Lives often run on parallel lines, venturing close at times until curving briefly to intersect before continuing on. That is sort of the impact physician Janet G. Travell had on me.

Travell was known to most as the primary physician to President Kennedy and his family from 1955 until his death in 1963. She was the one who coaxed the president into using a rocking chair for his back injuries.

She was the first woman to hold the White House position of personal physician to the president. After Camelot, she became an associate clinical professor of medicine at George Washington University, and retired as professor emeritus in 1996. At 95 years old, Travell wanted to return home to Northampton, Mass., to concentrate on her writing.

To the world at large, Travell took the pulse of the man who set the pulse for a generation. To the medical profession, Travell was a pioneering expert in myofascial pain--the interaction of muscles contracting and relaxing. Her studies on how physical manipulation can rehabilitate injured muscles provided answers to a problem I had never thought about until I became a patient.

In the fall of 1996, I was working on a research project and spent hours on the phone doing interviews. I was constantly writing and transcribing notes and then plopping in front of the computer screen to hammer out pages until the wee hours of the morning. One day the following January, I felt a knot in my jaw. A toothache, I thought. Three days later, my toothache coursed its way down both sides of my neck, into my back and along my arms until everything went numb.

My body, sick of being treated like a pack mule, had gone on strike; it up and quit. Nothing worked from the neck to the ribs. I had no idea what I had done or what I was going to do to fix it.

The diagnosis was myofascial pain syndrome, a disorder in which excessive repetitive motion on muscles causes them to short-circuit. What followed was six months of doctor's visits and physical rehabilitation. I developed a tolerance level for pain I previously considered unimaginable. My psychomotor skills were reduced to heating a cup of hot water in the microwave for tea. My writing was restricted to scribbling out checks at the pharmacy for painkillers.

Yet through it all, I kept hearing about Travell and how lucky I was because of her.

Her work with physician David G. Simons was published in "Myofascial Pain and Dysfunction: The Trigger Point Manual," a sort of bible of muscles. This book, and the techniques it described, pulled me out of the pit I had dug for myself. It offered me a valuable lesson in respecting the body I had been given and an appreciation of its limitations.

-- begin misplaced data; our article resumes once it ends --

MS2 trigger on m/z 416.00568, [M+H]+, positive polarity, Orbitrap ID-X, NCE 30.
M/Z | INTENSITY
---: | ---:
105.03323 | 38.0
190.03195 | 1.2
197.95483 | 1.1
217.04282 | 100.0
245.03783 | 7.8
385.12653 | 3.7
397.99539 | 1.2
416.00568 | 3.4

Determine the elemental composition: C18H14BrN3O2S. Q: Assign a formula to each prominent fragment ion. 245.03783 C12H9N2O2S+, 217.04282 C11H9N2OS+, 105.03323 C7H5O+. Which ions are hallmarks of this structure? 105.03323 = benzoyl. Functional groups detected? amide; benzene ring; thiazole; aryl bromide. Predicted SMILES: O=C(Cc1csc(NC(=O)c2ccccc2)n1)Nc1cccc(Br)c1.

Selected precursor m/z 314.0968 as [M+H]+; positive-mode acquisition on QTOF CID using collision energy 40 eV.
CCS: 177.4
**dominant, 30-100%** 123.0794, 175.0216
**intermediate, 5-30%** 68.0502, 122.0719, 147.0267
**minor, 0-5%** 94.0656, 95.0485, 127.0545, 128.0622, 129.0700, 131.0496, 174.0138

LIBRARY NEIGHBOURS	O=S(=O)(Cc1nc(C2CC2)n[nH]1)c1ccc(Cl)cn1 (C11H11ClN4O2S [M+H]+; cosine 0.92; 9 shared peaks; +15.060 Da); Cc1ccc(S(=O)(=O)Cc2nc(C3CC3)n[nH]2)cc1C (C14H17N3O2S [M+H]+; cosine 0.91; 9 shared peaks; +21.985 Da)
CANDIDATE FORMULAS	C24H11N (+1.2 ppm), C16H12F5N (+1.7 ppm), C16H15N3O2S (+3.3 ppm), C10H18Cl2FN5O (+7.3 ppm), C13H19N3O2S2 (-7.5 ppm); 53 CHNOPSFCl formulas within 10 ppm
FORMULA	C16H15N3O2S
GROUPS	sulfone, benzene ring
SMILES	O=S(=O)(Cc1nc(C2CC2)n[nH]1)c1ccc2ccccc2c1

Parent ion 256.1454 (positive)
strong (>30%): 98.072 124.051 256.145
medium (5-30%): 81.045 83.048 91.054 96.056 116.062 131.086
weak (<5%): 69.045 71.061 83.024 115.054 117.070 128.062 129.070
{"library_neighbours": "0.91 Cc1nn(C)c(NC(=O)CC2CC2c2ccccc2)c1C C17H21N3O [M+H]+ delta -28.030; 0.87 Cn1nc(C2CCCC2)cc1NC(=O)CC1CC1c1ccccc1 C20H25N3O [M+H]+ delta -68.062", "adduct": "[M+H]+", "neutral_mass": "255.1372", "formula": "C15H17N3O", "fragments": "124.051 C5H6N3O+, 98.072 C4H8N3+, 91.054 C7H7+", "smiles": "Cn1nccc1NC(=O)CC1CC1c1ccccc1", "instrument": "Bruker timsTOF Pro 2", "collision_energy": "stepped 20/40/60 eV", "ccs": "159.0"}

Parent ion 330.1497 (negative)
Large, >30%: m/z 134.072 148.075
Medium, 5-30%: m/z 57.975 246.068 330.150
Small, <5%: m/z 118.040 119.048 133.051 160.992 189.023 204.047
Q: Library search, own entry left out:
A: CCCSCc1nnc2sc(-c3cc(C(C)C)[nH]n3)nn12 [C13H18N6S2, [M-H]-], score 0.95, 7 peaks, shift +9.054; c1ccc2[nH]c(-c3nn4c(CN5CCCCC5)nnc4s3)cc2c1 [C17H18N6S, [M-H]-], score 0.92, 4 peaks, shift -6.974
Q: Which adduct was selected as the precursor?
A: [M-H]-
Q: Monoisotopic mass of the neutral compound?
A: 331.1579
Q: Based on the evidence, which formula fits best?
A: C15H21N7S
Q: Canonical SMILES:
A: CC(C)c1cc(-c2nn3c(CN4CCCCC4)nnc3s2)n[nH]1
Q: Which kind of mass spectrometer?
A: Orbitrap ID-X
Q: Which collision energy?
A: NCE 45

I started getting better. I did my therapy rounds; I sucked down my vitamins; I did my swimming exercises and bendy-stretchies. At the five-month mark, I could type without crying.

My next step was to share what I had learned. I wrote an article about myofascial pain and fibromyalgia, interviewing Washington area residents who suffer from the illnesses as well as the local specialists, all of whom had either studied under Travell or knew of her work.

Then I went to find the woman herself. By letter, I asked her for a telephone interview. Physician Robert Gerwin, director of Pain and Rehabilitation Medicine in Bethesda and a friend of Travell's, chuckled and said, "If she calls, consider yourself lucky."

Travell apparently preferred letters to telephones. Well, I thought, at 95 years old she has that right. I wrote another letter, apologizing for my lunk-headedness and posing two difficult questions regarding muscle pain. I also thanked her for her research. I told her I owed her a lot.

No letter came. The following week, I got a call from Travell's daughters. She had died a few months earlier on Aug. 1, 1997.

"We found your letters on her desk," her daughter Janet Powell Pinci said. "She was drafting her answers to your questions."

Gerwin spoke at Travell's memorial at the National Cathedral. In his comments were these words: "Janet emphasized the importance of touch in healing, and how appropriate that is when diagnosis and treatment of myofascial muscle pain truly requires the laying on of hands. She understood well the importance of the human element in medicine."

The best part is that I got a chance to thank her.

Writer N.M. Niemann lives in Leesburg.

CAPTION: Janet G. Travell was President Kennedy's physician, but her work aided many people beset with pain.